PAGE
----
Publication Abstract Display
Type: Published Manuscript
Title: Targeting HIV prevention based on molecular epidemiology among deeply sampled subnetworks of men who have sex with men.
Authors: Wang X, Wu Y, Mao L, Xia W, Zhang W, Dai L, Mehta SR, Wertheim JO, Dong X, Zhang T, Wu H, Smith DM
Year: 2015
Publication: Clinical Infectious Diseases : An Official Publication of The Infectious Diseases Society of America
Volume: 61 Issue: 9 Pages: 1462-1468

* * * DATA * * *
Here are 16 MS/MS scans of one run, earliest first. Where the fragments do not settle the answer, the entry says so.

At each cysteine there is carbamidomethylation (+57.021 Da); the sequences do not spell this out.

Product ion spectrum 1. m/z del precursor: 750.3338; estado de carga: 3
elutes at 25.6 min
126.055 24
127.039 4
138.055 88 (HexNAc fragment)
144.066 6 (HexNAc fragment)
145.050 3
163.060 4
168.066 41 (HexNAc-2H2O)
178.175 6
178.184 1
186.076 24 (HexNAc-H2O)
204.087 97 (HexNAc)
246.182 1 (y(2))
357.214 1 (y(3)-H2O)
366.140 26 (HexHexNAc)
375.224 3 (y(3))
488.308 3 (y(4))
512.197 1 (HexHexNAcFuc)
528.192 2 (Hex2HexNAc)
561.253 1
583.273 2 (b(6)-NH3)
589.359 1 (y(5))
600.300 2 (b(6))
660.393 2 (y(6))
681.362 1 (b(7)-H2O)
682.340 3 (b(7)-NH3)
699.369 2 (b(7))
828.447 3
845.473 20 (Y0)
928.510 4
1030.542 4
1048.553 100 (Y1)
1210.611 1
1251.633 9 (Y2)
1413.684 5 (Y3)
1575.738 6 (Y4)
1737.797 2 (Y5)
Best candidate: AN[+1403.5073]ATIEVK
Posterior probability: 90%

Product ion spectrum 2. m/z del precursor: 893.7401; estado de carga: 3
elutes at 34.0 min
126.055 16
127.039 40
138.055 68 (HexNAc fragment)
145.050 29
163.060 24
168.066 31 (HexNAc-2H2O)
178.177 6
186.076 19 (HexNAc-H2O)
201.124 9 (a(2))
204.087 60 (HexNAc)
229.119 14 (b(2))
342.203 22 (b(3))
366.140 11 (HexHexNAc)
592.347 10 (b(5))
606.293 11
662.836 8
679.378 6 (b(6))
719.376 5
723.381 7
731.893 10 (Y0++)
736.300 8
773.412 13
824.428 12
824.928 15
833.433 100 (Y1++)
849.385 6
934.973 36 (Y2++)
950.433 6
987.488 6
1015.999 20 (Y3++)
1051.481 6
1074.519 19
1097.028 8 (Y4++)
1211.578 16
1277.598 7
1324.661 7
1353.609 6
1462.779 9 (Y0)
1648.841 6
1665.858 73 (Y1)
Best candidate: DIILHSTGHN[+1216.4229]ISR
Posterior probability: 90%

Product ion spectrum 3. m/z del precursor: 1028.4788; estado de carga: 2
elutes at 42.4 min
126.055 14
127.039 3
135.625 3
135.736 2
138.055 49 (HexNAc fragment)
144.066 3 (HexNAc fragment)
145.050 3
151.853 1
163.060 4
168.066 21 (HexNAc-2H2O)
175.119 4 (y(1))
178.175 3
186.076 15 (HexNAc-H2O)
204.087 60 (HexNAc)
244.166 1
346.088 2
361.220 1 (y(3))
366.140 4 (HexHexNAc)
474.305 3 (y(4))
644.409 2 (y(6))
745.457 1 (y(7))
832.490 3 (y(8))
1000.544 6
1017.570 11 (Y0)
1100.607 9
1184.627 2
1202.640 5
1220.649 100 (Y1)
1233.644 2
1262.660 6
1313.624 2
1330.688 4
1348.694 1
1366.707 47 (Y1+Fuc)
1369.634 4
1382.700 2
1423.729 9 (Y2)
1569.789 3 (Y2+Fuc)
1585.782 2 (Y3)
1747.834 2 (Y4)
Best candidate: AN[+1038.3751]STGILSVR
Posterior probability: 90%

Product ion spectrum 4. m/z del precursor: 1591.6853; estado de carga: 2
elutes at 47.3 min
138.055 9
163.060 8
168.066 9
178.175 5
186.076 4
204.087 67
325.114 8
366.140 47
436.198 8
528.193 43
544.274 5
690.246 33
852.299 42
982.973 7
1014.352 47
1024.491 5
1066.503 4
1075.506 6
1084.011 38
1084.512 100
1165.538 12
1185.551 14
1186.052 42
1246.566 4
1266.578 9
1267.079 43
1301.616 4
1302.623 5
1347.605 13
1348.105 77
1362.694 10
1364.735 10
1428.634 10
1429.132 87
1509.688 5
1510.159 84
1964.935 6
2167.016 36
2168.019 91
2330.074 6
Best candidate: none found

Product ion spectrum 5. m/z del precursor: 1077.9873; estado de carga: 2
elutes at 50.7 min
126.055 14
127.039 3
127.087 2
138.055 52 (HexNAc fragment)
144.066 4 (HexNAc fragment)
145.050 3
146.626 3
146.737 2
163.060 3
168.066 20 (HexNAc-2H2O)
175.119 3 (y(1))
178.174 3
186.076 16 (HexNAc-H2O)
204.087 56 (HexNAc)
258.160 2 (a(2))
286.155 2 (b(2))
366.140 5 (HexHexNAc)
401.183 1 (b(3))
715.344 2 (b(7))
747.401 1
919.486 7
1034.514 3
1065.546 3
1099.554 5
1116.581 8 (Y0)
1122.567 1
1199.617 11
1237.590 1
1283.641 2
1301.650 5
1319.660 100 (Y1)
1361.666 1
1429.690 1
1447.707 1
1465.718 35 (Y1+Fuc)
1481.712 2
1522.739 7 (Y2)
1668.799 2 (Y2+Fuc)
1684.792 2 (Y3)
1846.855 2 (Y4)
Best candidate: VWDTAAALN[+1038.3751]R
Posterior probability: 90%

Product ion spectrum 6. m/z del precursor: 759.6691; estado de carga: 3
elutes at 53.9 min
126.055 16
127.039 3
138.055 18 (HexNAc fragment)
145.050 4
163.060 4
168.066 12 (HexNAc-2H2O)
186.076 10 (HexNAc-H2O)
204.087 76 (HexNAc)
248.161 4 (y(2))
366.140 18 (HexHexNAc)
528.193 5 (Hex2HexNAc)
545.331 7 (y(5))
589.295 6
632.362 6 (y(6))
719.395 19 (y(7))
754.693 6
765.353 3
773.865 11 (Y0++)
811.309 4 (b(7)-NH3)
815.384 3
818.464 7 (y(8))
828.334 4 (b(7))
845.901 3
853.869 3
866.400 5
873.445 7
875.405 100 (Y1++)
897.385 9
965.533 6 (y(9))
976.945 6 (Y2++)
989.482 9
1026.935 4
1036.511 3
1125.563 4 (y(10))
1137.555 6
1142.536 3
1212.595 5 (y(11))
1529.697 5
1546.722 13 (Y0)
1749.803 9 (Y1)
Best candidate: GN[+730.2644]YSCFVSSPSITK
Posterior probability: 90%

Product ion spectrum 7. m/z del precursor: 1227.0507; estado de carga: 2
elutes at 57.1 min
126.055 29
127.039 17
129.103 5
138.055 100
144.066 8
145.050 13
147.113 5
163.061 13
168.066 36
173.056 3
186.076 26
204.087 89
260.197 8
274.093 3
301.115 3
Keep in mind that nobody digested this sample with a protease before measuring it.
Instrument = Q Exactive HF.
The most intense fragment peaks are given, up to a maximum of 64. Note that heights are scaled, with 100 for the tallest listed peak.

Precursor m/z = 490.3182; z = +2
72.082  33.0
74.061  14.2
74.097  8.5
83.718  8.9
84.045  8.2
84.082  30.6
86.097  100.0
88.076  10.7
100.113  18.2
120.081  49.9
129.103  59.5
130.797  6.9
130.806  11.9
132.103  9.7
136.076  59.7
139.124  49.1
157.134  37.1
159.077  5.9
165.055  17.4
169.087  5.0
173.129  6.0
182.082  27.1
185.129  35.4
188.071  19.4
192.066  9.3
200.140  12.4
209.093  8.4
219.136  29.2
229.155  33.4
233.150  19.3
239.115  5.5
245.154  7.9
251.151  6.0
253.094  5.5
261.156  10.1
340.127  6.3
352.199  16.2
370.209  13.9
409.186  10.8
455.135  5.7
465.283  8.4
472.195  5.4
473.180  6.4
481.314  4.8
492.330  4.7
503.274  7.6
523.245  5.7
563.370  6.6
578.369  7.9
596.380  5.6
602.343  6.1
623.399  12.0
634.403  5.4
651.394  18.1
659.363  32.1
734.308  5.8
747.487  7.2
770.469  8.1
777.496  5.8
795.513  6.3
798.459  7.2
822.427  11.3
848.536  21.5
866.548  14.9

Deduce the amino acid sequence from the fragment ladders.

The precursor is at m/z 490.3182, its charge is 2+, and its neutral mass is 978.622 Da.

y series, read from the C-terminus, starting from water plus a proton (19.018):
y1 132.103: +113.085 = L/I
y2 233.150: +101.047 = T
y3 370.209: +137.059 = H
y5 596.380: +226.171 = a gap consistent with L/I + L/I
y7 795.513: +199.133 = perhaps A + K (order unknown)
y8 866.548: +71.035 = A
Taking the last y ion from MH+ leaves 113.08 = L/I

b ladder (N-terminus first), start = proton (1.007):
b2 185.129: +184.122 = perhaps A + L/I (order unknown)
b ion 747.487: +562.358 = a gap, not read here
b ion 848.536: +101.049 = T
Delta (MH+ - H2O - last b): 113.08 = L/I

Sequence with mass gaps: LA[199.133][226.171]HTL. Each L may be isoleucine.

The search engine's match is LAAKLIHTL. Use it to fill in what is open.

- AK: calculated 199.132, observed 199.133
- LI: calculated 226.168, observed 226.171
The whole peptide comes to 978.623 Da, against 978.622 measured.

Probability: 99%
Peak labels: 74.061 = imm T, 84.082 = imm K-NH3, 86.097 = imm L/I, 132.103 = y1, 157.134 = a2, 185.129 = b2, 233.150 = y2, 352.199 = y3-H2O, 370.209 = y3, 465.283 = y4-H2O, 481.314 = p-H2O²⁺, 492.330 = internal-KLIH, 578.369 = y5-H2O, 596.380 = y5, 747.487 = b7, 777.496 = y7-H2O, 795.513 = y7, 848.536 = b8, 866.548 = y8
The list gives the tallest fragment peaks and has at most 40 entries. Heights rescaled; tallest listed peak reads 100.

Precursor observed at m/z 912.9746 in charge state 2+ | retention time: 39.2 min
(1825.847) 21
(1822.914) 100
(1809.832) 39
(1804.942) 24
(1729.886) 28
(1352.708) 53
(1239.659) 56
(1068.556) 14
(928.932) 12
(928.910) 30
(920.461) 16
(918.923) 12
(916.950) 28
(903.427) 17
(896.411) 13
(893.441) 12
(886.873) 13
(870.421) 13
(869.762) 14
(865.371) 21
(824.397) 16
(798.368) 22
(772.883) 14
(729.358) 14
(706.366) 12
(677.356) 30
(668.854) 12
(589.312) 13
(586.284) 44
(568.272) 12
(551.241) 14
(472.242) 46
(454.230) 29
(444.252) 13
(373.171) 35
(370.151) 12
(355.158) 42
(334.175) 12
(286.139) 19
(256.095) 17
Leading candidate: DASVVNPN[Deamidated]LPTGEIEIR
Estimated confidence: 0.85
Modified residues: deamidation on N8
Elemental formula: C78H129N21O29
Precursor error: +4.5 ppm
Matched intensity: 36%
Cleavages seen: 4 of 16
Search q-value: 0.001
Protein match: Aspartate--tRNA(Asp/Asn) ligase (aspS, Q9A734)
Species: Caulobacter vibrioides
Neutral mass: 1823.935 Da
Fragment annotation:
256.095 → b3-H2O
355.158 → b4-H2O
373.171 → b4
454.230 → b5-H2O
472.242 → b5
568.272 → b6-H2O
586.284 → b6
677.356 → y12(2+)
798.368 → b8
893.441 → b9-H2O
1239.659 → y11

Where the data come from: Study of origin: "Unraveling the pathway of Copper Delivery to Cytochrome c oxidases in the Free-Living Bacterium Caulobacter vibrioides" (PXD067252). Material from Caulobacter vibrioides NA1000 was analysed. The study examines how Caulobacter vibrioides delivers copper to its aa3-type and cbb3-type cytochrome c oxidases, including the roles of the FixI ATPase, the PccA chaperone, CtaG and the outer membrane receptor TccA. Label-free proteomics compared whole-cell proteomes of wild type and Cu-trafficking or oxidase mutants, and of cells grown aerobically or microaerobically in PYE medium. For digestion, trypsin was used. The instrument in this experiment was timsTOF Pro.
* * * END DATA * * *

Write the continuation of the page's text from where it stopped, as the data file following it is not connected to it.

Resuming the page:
Abstract: Molecular epidemiology can be useful in identifying clusters of human immunodeficiency virus (HIV) transmission that can be targeted for prevention. METHODS:  Regular screening of 2000 men who have sex with men (MSM) in Beijing, China, for HIV infection every 2 months identified 179 primary infections (2007-2010). HIV-1 pol sequences were obtained and used to infer the transmission network and identify transmitted drug resistance (TDR) among these individuals. We evaluated the use of clinical and network information to target prevention efforts. Prevention efficiency was calculated as the number of infections saved per number of interventions. RESULTS:  This cohort was infected with HIV-1 subtype B (28%), circulating recombinant form (CRF)_01 AE (53%), and CRF_07 BC (16%). The overall rate of TDR was low (5%), but the rate of clustering was high (64%), suggesting deep sampling of the subnetwork. Provision of a theoretically high-efficacy intervention like antiretroviral therapy to all participants had a prevention efficiency of 23%. The efficiency of targeting prevention based on lower CD4 counts (<200 cells/mL, <350 cells/mL, or <500 cells/mL) and higher viral loads (>100 000 copies/mL and >50 000 copies/mL) was between 10% and 18%. The efficiency of targeting prevention based on number of network connections was much higher (30%-42%). For example, treating the 33 participants with ≥5 connections in 2009 would have theoretically prevented 14 infections in 2010 (42% prevention efficiency). CONCLUSIONS:  Regular HIV testing of MSM in Beijing can deeply sample the local transmission subnetwork, and targeting prevention efforts based on network connectivity may be an efficient way to deliver prevention interventions.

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